(citations omitted). *fn9 We also held that the defendants in Pieczynski were not immune from the plaintiff's claim of harassment because our decision in Bart should have put them on notice that a campaign of petty harassment in response to political speech is actionable as a violation of the First Amendment. Id. at 1335-36; see also Dahm v. Flynn, 60 F.3d 253, 258-59 (7th Cir. 1994) (rejecting claim to qualified immunity if public employee engaged in campaign of harassment).
Benware argues, however, and my colleagues agree, that the principle of Bart and Pieczynski did not clearly establish that harassment of a policymaking employee would be actionable under the First Amendment. But our decision in Bart does not distinguish between policymakers and other public employees. Indeed, it is not readily apparent that the plaintiff in Bart was not in fact a policymaking employee. We know from the opinion only that she worked in a department of city government that was directly supervised by the mayor. 677 F.2d at 623-24. By relying here on the fact that Wallace was a policy-making employee, Benware and my colleagues invoke an exception to the general rule that patronage dismissals violate the First Amendment. See Branti, 445 U.S. at 517; Elrod, 427 U.S. at 367-68. That exception was necessary, the Supreme Court believed, to protect the public's interest in efficient and effective government. In crafting that exception, the Court did not address harassment of a policymaker, but its rationale for exempting a policy-maker's dismissal suggests that harassment would not be covered by the exception. Our decision in Upton merely applied the policymaker exception to the dismissal of a deputy sheriff, as we held that deputy sheriffs are policy-making employees under Elrod and Branti. See Upton, 930 F.2d at 1218. Upton, too, said nothing about harassment, but again, the purpose for the policymaker exception to the First Amendment's ban on patronage dismissals that we applied in Upton would not be served by a campaign of petty harassment. Because Upton addressed only the retaliatory dismissal of a policymaking employee and did not attempt to bring a campaign of harassment within the scope of the policymaker exception, it did not affect the law that was clearly established in this circuit by Bart and Pieczynski.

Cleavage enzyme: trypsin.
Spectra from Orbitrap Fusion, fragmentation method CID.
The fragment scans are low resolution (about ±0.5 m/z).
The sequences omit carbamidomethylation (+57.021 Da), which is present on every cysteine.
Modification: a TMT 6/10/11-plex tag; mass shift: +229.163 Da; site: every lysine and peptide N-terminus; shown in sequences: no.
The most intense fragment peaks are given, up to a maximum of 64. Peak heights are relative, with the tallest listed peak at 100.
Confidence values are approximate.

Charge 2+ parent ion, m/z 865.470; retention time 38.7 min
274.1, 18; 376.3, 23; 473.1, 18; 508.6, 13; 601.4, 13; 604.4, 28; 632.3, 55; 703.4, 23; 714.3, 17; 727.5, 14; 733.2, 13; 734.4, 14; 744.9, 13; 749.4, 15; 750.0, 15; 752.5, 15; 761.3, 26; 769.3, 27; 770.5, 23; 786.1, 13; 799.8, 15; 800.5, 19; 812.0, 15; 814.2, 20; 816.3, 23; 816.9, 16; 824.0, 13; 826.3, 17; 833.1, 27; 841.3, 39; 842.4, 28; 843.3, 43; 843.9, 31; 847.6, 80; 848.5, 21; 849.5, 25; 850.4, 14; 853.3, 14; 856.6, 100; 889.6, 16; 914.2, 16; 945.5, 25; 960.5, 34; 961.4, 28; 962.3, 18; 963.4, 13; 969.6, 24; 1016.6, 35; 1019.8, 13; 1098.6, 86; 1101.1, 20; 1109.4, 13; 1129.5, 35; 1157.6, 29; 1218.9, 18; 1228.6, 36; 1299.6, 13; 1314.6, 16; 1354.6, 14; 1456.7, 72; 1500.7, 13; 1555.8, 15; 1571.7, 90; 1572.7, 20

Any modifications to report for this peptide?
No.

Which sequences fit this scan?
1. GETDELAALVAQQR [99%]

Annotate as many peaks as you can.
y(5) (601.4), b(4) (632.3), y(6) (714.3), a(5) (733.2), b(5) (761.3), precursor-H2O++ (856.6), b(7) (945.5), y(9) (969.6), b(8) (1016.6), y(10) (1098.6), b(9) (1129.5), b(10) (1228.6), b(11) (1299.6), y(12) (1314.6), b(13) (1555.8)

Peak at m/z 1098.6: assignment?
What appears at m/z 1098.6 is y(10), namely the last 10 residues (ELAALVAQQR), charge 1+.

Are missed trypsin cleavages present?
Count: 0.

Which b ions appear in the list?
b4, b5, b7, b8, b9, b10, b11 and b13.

In applying the doctrine of qualified immunity, we must look to what a reasonable public official would have understood from existing law (see Anderson v. Creighton, 483 U.S. 635, 640 (1987)), and our cases do not require that there be a prior case on all fours on both the facts and the law. See, e.g., Knox v. McGinnis, 998 F.2d 1405, 1410 (7th Cir. 1993). Instead, a defendant is not entitled to immunity if the unlawfulness of his actions was apparent in light of existing law. Anderson, 483 U.S. at 640. In contrast to my colleagues, I believe that test is satisfied here. Bart clearly established the law applicable to claims of petty harassment, and a reasonable sheriff should therefore have understood in 1992 that harassing a deputy sheriff in retaliation for political speech would violate the First Amendment. Our subsequent decision in Upton had no effect on the clearly established law of Bart, as that decision applied only to the retaliatory dismissal of a deputy sheriff, and I believe that a reasonable public official would not have understood otherwise in 1992. In my view, we should not require that an existing case actually decline to extend an exception to clearly established law before we deny a claim to qualified immunity. For these reasons, I would reject Benware's immunity defense and affirm the judgment below.
Although under this circuit's decisions, Benware was entitled to dismiss or demote a politically disloyal deputy like Wallace, those decisions do not exempt from First Amendment scrutiny the campaign of retaliatory harassment Wallace endured here. The evidence at trial fully supports the jury's finding that Benware's campaign of harassment violated Wallace's First Amendment rights. Yet because the majority of this panel finds that Benware was nonetheless entitled to qualified immunity, we reverse the district court's judgment and remand with instructions that judgment be entered for the defendant.
REVERSED AND REMANDED.